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Claim Review

Quick Look: Claim

Designer: Scott Almes
Artist: Mihajlo Dimitrievski
Publisher: Deepwater Games / White Goblin Games
Year Published: 2019
No. of Players: 2
Ages: 10+
Playing Time: 20-30 min.

Find more info on BoardGameGeek.com


tl;dr: Lightning-fast trick taking game for 2 players. Adorable art and theme.

Getting to the Game: Shuffle the entire deck of cards. Deal out 13 to both players. Set the deck aside. That's literally it. You're ready to play. Nice, right? Same.

The object of Claim is to have the most factions worth of cards by game's end, representing the various factions "voting" for you to become their next ruler. Given that each player starts out with an unequal number of total value of cards, the goal becomes to use what you have to pivot into the best position. The "suits" or factions of cards will help you out to a certain extent, but there are some cards that are just dead in your hand. 

Playing the Game: Claim breaks down into two phases--the first of which is a Setup phase, which brings a very cool level of preparation to a game that otherwise completely relies on the number on the card. In this first phase, you and your opponent are battling for a randomly-turned up card from the deck. The first player plays a card from their hand, and the other must follow suit. Play higher, and you win the card you're fighting over. Play lower, and you get the top card of the deck instead. Here we find Claim's first delicious mechanic--intentionally losing a trick. If a zero-goblin is turned up, the first player is likely going to play low to try and bait you into taking it into your hand for phase 2. You must follow suit if you're able, but if you don't have any of whatever they played, playing off-suit is guaranteed to lose the hand. They get that nearly-worthless zero card, and you get a blind draw off the top of the deck, which is almost certainly better. 

Once this happens 13 times, the deck is empty, and now you're playing phase two for the real money--the cards in your hand. The first player leads again, only now if you win, you get both your card and theirs into your scoring area. That zero-goblin from before is worth zero points still, only now it's a huge liability in their hand, as you can come over the top of it with a 9 Goblin in your hand, and you've netted yourself 9 points.

Even better are when the game allows you to play faction bonuses. Say your opponent plays that Nine of Goblins with a giant smirk on their face. You're out of goblins, which is normally a bummer, but you have a Two Knight--Knights always beat Goblins no matter what. Bully for you. Or, we can even go back into phase 1 for a cool example: Say a 6 Knight is turned up. Not an awful card, but you want to play for more than just the card in front of you, so you play an 8 Undead. Your opponent must follow suit, and they play a 2 Undead. Instead of going to the discard, you get those 10 points worth of cards into your scoring area right then, AND you get the Knight for later. Dwarves always go to the losing player, so the trick-taking with them involved is backwards, and Doppelgangers can be anything--they're a completely wild faction.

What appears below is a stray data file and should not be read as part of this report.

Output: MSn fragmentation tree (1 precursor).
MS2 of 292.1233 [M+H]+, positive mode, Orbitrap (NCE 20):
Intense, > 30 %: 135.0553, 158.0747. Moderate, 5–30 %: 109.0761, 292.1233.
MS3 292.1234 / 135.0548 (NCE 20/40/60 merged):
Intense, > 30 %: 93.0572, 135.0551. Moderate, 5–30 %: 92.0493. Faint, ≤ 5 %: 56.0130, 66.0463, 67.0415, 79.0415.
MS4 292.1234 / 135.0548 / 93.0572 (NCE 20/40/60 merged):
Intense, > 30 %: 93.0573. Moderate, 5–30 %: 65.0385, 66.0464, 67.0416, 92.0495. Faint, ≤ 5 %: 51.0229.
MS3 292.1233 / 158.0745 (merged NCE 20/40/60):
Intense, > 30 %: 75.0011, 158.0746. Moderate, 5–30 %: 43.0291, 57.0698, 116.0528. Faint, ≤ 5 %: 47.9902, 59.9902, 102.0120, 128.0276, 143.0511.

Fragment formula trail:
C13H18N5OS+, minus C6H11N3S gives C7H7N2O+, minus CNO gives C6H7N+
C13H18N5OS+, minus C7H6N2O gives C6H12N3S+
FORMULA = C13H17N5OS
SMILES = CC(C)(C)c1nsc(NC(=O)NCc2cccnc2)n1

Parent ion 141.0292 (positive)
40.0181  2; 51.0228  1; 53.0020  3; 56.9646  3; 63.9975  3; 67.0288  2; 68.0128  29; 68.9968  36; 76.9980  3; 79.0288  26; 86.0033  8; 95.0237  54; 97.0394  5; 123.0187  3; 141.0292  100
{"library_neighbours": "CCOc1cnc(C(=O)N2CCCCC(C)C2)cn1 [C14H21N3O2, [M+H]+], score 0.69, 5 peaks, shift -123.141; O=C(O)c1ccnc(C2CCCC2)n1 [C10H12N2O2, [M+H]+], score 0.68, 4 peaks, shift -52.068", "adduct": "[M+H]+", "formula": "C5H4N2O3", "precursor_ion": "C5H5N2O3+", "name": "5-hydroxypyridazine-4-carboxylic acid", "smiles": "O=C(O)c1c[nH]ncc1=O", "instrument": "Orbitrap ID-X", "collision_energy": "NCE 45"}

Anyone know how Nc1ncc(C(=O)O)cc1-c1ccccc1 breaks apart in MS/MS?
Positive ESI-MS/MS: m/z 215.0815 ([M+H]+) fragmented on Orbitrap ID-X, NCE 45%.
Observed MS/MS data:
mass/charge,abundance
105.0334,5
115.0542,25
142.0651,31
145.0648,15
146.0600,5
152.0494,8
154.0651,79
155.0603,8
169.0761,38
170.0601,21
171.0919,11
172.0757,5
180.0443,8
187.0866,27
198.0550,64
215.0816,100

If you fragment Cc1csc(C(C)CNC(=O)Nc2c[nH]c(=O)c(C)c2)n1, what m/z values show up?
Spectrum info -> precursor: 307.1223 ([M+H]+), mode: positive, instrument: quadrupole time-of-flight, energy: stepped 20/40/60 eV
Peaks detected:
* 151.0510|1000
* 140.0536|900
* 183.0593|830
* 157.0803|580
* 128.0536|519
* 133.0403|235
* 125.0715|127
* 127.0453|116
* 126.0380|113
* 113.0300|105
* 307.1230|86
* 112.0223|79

Actually playing Claim turns into a fast-and-loose affair of trying to keep track of where each of the high-value cards are, and playing around what you know about your opponent's hand with the limited resources of your own. There are times, unfortunately, when the game is pre-determined against you (or for you)--due to the fact that you have to follow suit. There will be times in this game where it feels like your opponent knows your hand backwards and forwards, and is carefully playing around your power cards. There will also be times when you get to do that to them. Fortunately, the game plays quickly, so the badfeels of that situation won't last long. These times aren't the norm, however, and what's left on the table is a really delightful take on trick-taking that is as fun and light as the art- which is truly outstanding.

Artwork and Components: Dimitrievski's art brings out a world of adorable fantasy creatures all vying for their say in who gets to be the next king. While the theme is slightly tacked-on, you won't care while looking at the cards. There's so much attention to detail being paid here that I buy into it completely. Full art prints of some of these cards (most of the doppelgangers, really) would be a welcome addition to my collection.


The only component here is the deck of 52 cards. They're of decent quality, and will likely last a long time even without sleeves.

The Good: The art. Gameplay feels as tuned as it can be, given the 2-player limitation. Quick and furious little card game.

The Bad: Very little decision making. Sometimes you're stuck into a bad play, and there's nothing you can do about it. 

Score: While Claim comes in feeling like a light filler, that's not always a bad thing. I often want a lighter game, and the art here is going to be very compelling for me to bring it to the table between larger dishes. The gameplay itself is fun as well, with little to get in the way. Overall, I'm giving Claim a score of Long Live the King.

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Nicholas Leeman - Reviewer

Nicholas has been a board game evangelist for over 10 years now, converting friends and family alike to the hobby. He's also a trained actor and works summers as one of the PA announcers for the St. Paul Saints. He lives in Minneapolis, MN with his board gaming wife and son.

See Nicholas's reviews HERE.
Claim Review Claim Review Reviewed by The Madjai on February 05, 2019 Rating: 5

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